Archive > August 2010

One Hit Wonder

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One-hit Wonder By Lisa Jewell, book reviewI have read a couple of other novels by Lisa Jewell which I very much enjoyed but none have come near the absolute pleasure I have recently derived from reading One Hit Wonder which I think is a wonderful novel! Before I started reading it I did wonder whether it would live up to the praise heaped on it on the back cover – ‘will keep you up all night in a sweaty addicted reading frenzy (The Times) and ‘stands out from the mass of chick-lit like a poppy in a cornfield’ (Nova) – but having read it I have decided that it is certainly worthy of this praise and more!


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The Olive Season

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The Olive Season: Amour, a New Life and Olives Too By Carol Drinkwater, book reviewThe Olive Season is the second in Carol Drinkwater’s series of autobiographical books about life in the South of France, and the trials and tribulations that come with running an olive farm and doing up and old villa.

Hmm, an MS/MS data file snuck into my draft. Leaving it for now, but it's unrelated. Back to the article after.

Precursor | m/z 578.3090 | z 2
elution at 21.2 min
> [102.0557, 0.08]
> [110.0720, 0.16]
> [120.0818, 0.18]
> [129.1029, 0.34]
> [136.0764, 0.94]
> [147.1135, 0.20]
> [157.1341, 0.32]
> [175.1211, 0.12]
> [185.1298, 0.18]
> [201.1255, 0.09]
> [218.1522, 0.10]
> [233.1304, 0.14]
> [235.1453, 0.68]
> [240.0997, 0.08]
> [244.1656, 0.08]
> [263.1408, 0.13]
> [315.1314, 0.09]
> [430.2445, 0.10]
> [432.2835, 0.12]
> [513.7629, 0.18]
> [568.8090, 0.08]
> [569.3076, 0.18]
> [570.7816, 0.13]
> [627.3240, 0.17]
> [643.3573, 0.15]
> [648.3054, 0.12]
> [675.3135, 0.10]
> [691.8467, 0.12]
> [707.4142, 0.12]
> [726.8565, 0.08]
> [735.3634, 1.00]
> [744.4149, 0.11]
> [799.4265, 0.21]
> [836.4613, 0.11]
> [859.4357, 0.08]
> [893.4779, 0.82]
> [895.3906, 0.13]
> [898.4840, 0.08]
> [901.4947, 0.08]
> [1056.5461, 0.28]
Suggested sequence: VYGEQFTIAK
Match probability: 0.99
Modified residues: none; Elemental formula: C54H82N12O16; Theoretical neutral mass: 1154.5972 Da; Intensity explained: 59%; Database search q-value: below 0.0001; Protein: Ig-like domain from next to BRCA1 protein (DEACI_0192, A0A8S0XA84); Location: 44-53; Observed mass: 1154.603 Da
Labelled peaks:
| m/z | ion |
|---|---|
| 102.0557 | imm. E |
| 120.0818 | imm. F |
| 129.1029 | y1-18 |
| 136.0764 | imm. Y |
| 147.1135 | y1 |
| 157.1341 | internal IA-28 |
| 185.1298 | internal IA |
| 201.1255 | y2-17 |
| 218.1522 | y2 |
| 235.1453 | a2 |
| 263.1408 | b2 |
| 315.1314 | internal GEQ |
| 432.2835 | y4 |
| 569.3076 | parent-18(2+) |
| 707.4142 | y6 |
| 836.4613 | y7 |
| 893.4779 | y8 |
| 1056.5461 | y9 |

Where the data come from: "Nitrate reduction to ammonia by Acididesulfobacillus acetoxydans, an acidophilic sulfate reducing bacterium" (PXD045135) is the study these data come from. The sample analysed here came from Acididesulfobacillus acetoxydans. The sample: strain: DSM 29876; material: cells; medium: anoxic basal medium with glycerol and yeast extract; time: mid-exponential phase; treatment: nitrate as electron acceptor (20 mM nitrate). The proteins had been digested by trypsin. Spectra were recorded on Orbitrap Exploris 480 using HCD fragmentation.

I first read the series years ago when I bought the first three books during one of my crazes for travel writing (escapism in an Aberdonian winter). I enjoyed them but wasn’t as in love with them as I was with others. On revisiting them recently however, I felt I appreciated them more.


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Stormy Weather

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Stormy Weather By Debi Gliori, Illustrated by Debi GlioriStormy Weather by Debi Gliori really is the perfect bedtime book for small children – even though you might not think it from the title. This is an absolutely gorgeous book telling of little ones across the world curling up safely and going to bed even when the weather is not too good. It depicts all sorts of small creatures cuddling up with their mummies and it cannot fail to make you go ‘aaahh!’ as you are reading with a small child.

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From the Dawn of Time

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Legends of The Lepchas: Folk Tales from Sikkim by Yishey DomaThe Lepchas are a tribe who we hear about or encounter intermittently – the smiling faced people who inhabit parts of the Dooars, Darjeeling, Nepal, south western Bhutan and Sikkim – glimpsed perhaps on a holiday or seen in their tribal finery in photographs. As with all tribal folk, the Lepchas have their own rich lore of folk tales, stories of how the world they call their own began. ‘In the beginning there was nothing …Then Itbu-moo, the Mother Creator, shaped the mountains, the rivers, and the lakes. But something was missing. Why did her creation feel empty? So, taking a fresh ball of snow, she created the first man’ whose name was Fudonthing.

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The Brightest Star in the Sky